A total of 18,000 paying visitors came in the first two weeks of August alone, a number that outweighs those visiting either of France's more famous monuments, the Eiffel Tower and the Chateau de Versailles.
"The French victory has turned the Stade de France into a mythical place," said Xavier Parenteau, the director of tourism at the arena in the Paris suburbs.
Bowing to popular demand, the stadium now provides tours for visitors. Thirty-five francs (pounds 3.50) is all it costs to gain entrance to the roof, from where visitors can gaze down on the ground where Brazil's four-year football reign came to an unexpected end. Those who want to follow in the footsteps of midfielder Zinedine Zidane, can do just that by paying Fr90, which provides football enthusiasts with access to the changing rooms and the pitch.
A quarter of visitors to the Stade de France are foreign tourists.
"My son's crazy about football," a British mother said. "It's really important for him to be able to say that he was here."
Mr Parenteau said: "The British already have a tradition of visiting football stadiums." This phenomenon is now taking the French by storm, who are flocking to pay homage to the ground where Les Bleus put France back on the sporting map.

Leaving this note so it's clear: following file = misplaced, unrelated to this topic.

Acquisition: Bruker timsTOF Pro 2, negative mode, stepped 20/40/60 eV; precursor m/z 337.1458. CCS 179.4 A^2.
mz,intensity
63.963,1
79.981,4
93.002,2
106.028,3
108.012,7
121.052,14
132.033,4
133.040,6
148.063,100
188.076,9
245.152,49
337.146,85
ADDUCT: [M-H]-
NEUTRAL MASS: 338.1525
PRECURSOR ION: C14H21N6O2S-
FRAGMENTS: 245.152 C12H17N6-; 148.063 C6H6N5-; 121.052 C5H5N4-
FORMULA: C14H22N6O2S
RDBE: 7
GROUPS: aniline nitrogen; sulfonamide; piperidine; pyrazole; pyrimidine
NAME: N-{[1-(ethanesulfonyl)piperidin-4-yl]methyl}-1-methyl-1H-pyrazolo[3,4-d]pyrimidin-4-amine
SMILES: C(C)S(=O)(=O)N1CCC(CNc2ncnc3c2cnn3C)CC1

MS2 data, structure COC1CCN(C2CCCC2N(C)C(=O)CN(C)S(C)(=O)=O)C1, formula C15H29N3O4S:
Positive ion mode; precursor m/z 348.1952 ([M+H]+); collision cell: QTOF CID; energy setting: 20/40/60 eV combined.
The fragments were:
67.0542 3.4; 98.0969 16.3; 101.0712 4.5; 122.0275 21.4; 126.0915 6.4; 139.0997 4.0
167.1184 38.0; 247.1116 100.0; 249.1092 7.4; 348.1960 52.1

The authorities at the Stade de France in Saint-Denis insist that many visitors come to admire the stadium's architecture. After all, 150,000 came to gaze at the creation during its construction. But the success of World Cup merchandise underlines where the real passion - and the money - lies.
"Close your eyes, you can still feel the atmosphere," said a young fan before parting with Fr75 for a Stade de France T-shirt.
Should the guided tour of the architecture and pitch not suffice, you can mail order for a piece of the semi-final turf for Fr175. But with just a thousand pieces left, they are going to be harder to acquire than tickets for the World Cup final.Reuse content